I take notes. And make lists. The notes and lists help me organise things, how to present them, or teach them...I like taking notes especially when visiting shihan or another teacher handles the class.
Sometimes, I make connections and see how one thing is connected to the other, and then after a few years, when I look at my notes, I remember the seminar and how the teacher taught it.

Some people learn by doing, or looking or listening or feeling..taking notes helps me retain, review and relive the lessons.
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Old 11-02-2011, 03:37 AM   #41
Carsten Möllering
 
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Re: Taking notes?

In my experience aikido is about moving, it is something that devellops the body.
How can something which is written down get into the body, the movements, the feeling and intuition?

Rerering to the shihan and his notes:
I know some teachers who are noting what they teach and how they teach it.
Is this the same like a student taking notes of what he thinks to be important?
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Old 11-02-2011, 04:32 AM   #42
Mark Freeman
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Re: Taking notes?

I'm not a note taker by nature and agree with Carsten that aikido is about moving (both mind and body).
I have lost count of the number of times that I heard the same words from my sensei over the years, only to one day have a lightbulb moment, where that collection of words made complete sense. If I had written them down, would that have speeded up the knowing process? maybe...maybe not.

I have seen those who take copious notes, and those who don't, and there doesn't seem to be any correlation between one or the other and how well one progresses in aikido. If note taking works for you, then it must be ok.

For me, the techniques are only different ways to explore the aikido principles, which are inherent in everything we do.

Perhaps I am inherently lazy...and just can't be bothered to put the work in to writing notes, when there is a pub to frequent and fluid replacement therapy calls.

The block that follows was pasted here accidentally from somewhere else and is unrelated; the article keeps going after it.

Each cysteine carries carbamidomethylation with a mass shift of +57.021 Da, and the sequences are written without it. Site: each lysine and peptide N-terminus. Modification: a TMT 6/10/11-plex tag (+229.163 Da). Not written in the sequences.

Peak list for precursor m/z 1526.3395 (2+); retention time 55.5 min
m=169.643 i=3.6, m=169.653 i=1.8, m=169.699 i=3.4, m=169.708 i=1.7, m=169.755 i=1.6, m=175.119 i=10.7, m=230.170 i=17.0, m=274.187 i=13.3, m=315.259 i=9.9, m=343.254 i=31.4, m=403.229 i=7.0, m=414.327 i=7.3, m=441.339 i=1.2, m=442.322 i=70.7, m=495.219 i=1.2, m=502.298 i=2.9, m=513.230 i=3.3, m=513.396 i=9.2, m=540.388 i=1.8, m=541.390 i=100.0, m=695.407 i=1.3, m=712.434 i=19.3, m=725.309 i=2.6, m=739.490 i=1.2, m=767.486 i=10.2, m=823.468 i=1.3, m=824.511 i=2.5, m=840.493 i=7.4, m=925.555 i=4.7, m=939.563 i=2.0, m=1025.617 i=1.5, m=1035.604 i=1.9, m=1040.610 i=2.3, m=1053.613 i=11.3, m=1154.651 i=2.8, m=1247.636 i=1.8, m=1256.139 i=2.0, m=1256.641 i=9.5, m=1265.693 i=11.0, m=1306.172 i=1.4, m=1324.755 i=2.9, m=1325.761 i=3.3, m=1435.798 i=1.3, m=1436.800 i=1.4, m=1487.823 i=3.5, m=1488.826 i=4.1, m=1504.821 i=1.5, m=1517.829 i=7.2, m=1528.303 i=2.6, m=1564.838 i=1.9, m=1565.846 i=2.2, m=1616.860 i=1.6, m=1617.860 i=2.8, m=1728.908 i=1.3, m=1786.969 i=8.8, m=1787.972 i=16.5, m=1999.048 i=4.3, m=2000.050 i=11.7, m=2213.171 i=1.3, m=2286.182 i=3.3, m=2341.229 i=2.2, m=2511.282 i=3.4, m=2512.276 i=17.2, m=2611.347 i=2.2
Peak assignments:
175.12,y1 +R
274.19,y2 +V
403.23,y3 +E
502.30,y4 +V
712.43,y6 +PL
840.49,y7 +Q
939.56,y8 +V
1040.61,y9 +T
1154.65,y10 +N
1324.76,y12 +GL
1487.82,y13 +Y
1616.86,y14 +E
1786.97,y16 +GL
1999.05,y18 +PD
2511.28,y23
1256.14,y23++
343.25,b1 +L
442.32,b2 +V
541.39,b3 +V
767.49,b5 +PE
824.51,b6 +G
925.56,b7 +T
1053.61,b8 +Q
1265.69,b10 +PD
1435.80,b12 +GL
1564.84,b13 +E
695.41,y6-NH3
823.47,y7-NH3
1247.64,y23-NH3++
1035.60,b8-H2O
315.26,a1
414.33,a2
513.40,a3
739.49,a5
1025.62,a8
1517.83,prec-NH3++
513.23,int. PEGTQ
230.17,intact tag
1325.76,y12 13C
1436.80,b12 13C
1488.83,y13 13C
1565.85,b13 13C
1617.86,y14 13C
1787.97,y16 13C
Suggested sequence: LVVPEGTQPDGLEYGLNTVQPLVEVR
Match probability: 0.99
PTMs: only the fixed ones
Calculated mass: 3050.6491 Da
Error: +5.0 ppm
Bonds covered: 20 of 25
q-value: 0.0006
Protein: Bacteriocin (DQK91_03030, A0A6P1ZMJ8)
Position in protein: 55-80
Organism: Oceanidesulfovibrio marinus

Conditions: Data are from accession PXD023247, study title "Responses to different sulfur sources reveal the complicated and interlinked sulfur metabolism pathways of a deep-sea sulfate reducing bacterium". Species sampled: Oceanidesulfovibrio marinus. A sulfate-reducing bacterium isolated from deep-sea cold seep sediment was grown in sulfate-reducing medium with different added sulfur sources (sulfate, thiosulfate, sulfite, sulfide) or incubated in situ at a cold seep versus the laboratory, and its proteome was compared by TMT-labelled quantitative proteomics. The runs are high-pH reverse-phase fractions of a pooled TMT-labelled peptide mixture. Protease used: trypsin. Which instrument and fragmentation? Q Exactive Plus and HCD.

regards,

Mark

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Old 11-02-2011, 05:02 AM   #43
Pauliina Lievonen
 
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Re: Taking notes?

People have different learning styles. If you learn best by moving, making notes might seem completely useless to you. That doesn't mean it's useless to someone whose learning style is different!

kvaak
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Old 11-02-2011, 06:36 AM   #44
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Re: Taking notes?

Quote:
Pauliina Lievonen wrote: View Post
People have different learning styles.
Yes. I agree.

Quote:
If you learn best by moving, ...
If aikido is about moving, sensing, feeling, how can it be learned at all in other ways than moving, sensing, feeling?
Or asked in another way: How can things from knowing them, understanding them with the mind, the brains become movement, feeling, body?

I know that there are different learning styles, but I don't understand how teaching the body can work through words?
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Old 11-02-2011, 06:57 AM   #45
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Re: Taking notes?

Quote:
Carsten Möllering wrote: View Post
Yes. I agree.

If aikido is about moving, sensing, feeling, how can it be learned at all in other ways than moving, sensing, feeling?
Or asked in another way: How can things from knowing them, understanding them with the mind, the brains become movement, feeling, body?

I know that there are different learning styles, but I don't understand how teaching the body can work through words?
Does your style of aikido have any named techniques at all? Are there for instance requirements for different kyu-grades that includes specific techniques?

Taking notes can help a student to create a structure to the material. Having a structure and a name for the different exercises/techniques can actually (in my experience) help the student focusing on the "substance" of the exercises.

Last edited by grondahl : 11-02-2011 at 07:07 AM.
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Old 11-02-2011, 07:06 AM   #46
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Re: Taking notes?

If taking notes is bad because it´s not your teachers perspective, how damaging must it not be for a beginner to hang out on Aikiweb at large.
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Old 11-02-2011, 07:44 AM   #47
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Re: Taking notes?

Quote:
Carsten Möllering wrote: View Post
If aikido is about moving, sensing, feeling, how can it be learned at all in other ways than moving, sensing, feeling?
Or asked in another way: How can things from knowing them, understanding them with the mind, the brains become movement, feeling, body?

I know that there are different learning styles, but I don't understand how teaching the body can work through words?
Those are very good questions. But, to attempt to answer them, we have to break down aikido into parts.

First, the techniques. According to Koichi Tohei, when he went to a seminar, he had a few people show up who had just learned techniques from a book. And according to Tohei, they had done very well with no major problems. For techniques, from a purely physical perspective, one can learn from books and notes. This isn't to say that the finer details of techniques can be learned. That's where notes come in handy. There can be a multitude of very fine details to try to remember. Notes can help with that.